Throughout the 4th District, 2011 property taxes increased significantly: 73 percent. In Salina, county taxes and add the bad decision to pass a tax-sharing agreement that led to a 22 percent increase in the village of Liverpool and a 36 percent increase in the Lakeland area. I never voted for a budget with a county property tax increase and will use my experience to make better decisions because we can't afford any more property tax increases.

5th District

Kathleen Rapp

Republican, Independence/Conservative 437 Jewell Drive, Liverpool 13088; Profession: Director, ACLS (Alberta Crowe Letter Service) Education: BS, SUNY Oneonta

Mandate relief is critical if we have any hope of continuing county services while containing property tax growth. Without that relief, the 2 percent cap will reduce county government to only a delivery service for social service programs. To that end, I introduced two resolutions along with our budget. The first asked directly for no unfunded mandates and the second urged passage of two bills already on file in the state Senate and in the Assembly. Both call for the state to assume the cost of Medicaid in ever-increasing percentages over the next 10 years. Last year the county absorbed $20 million in new unfunded mandate costs. This year we absorbed another $17 million. At the same time, we reduced the property tax levy by $35 million. In other words, the sales tax the county "kept" was directly turned over to the state to pay for ever-rising mandated costs. This is obviously unsustainable. If we are required to raise taxes by no more than 2 percent yet continue to receive increases that amount to 12 percent of our levy, our only recourse will be to cut local services.

6th District

Toby Shelley

Democratic, Working Families, Veterans 3798 Oak Hill Road, Marietta 13110; Profession: Sheriff's deputy

Having read the 2011 county budget, 66 percent is mandated programs, the next largest expenditure is public safety at 32 percent. With a strong background in public safety, I would look at ways we could govern smarter. We can better manage the largest unmandated part of the county budget by taking a look at unjustified take-home cars in the county which will save more than $1 million. Better scheduling of personnel could save another $1 million in overtime costs.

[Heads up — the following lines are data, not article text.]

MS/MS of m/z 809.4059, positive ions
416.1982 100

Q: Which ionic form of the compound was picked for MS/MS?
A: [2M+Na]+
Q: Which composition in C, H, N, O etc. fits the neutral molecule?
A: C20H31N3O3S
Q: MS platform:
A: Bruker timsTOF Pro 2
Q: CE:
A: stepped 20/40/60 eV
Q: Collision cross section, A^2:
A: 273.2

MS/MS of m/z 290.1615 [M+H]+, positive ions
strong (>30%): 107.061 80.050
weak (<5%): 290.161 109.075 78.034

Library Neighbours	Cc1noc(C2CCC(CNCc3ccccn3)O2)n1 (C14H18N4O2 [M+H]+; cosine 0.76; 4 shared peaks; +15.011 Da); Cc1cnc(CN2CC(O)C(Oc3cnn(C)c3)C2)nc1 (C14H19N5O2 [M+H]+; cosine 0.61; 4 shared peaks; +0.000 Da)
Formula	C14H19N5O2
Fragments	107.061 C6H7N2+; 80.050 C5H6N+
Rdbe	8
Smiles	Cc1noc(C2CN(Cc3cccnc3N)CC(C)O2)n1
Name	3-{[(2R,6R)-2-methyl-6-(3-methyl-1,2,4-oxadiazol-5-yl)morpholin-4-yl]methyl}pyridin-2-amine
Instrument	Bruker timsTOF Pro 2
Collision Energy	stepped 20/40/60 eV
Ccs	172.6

Mike Plochocki

Republican, Independence 4753 Howlett Hill Road, Marcellus 13108; Profession: Attorney Education: BA, Cornell University; JD, SUNY Buffalo College of Law

I worked in Gov. Pataki's office with the specific task of advising the governor's staff on cutting wasteful state regulations and state mandates. From a position of experience, I want to lead the County Legislature's effort in lobbying the state to cut back its mandates to the counties. This has to be done because, quite frankly, this conundrum cannot be solved without the state eliminating, reducing, or at least placing a similar cap on the cost of some or all state-mandated programs.

7th District

Danny J. Liedka

Republican 211 McCool Ave., East Syracuse 13057; Profession: Business development manager, New York state, Marriott Corporation; sports commentator, Time Warner Cable Sports Education: East Syracuse-Minoa High School

Right out of the gate, public-private partnerships need to be created. If there are operations that can be handled by private sector companies, and take the burden off taxpayers, I'm all for it. This is a complex question, with no short-answer solution. The biggest problem lies in Albany, with the Medicaid program. I fully support legislation, currently pending in the state Senate and Assembly, that would freeze county Medicaid expenditures, and gradually return all Medicaid costs to the state over an eight-year period.

Lorene Dadey

Democratic ,Working Families 112 W. Yates St., East Syracuse 13057 Profession: Small business owner Education: Central City Business Institute